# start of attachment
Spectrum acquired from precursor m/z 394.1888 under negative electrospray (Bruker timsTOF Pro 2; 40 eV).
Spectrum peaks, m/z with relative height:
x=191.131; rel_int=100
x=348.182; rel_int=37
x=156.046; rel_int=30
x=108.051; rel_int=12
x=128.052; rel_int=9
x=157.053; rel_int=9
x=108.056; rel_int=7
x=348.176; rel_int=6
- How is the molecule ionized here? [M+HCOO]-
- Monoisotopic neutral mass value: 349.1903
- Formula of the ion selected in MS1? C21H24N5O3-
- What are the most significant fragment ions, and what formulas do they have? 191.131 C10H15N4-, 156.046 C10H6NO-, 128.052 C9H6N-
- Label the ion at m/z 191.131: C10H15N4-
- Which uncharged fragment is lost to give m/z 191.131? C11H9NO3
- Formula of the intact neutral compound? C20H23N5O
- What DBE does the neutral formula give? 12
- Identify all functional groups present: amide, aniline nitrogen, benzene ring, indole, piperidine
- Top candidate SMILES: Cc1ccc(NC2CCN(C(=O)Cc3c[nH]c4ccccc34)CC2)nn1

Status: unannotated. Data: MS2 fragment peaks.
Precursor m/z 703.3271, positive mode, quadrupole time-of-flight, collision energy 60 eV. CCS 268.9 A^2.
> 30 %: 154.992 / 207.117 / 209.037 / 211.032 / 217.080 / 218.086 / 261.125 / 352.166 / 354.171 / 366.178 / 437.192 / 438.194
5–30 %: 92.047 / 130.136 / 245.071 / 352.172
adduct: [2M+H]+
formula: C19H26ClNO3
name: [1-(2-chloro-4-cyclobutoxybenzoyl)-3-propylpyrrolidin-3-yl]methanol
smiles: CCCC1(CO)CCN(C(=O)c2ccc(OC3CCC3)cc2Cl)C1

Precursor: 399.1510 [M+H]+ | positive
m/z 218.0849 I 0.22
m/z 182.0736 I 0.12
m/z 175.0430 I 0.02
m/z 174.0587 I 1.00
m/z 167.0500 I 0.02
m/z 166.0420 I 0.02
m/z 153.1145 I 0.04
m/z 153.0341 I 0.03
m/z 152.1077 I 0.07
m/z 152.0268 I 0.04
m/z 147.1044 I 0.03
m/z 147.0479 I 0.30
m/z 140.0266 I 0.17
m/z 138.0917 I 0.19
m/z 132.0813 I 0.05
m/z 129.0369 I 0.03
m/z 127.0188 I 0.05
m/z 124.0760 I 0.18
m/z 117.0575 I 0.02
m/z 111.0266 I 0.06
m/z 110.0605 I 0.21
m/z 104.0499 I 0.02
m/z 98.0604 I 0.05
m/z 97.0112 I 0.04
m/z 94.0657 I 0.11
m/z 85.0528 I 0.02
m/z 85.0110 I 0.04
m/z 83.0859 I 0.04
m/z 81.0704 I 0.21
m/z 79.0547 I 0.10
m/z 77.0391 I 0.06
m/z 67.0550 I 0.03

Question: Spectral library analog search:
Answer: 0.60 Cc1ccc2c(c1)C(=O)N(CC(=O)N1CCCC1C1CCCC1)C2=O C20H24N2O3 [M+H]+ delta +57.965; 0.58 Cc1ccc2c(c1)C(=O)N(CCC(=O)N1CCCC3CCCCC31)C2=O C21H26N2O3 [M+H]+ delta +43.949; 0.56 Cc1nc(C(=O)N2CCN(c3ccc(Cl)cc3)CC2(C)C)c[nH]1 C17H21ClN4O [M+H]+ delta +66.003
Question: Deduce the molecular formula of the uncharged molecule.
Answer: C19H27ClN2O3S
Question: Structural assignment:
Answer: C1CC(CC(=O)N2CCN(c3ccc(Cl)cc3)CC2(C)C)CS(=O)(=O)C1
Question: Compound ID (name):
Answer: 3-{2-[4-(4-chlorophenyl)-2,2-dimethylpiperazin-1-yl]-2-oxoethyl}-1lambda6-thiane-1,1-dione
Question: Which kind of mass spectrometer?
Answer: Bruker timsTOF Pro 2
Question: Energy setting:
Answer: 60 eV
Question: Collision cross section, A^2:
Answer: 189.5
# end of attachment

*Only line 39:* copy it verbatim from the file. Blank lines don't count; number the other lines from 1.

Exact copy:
m/z 152.0268 I 0.04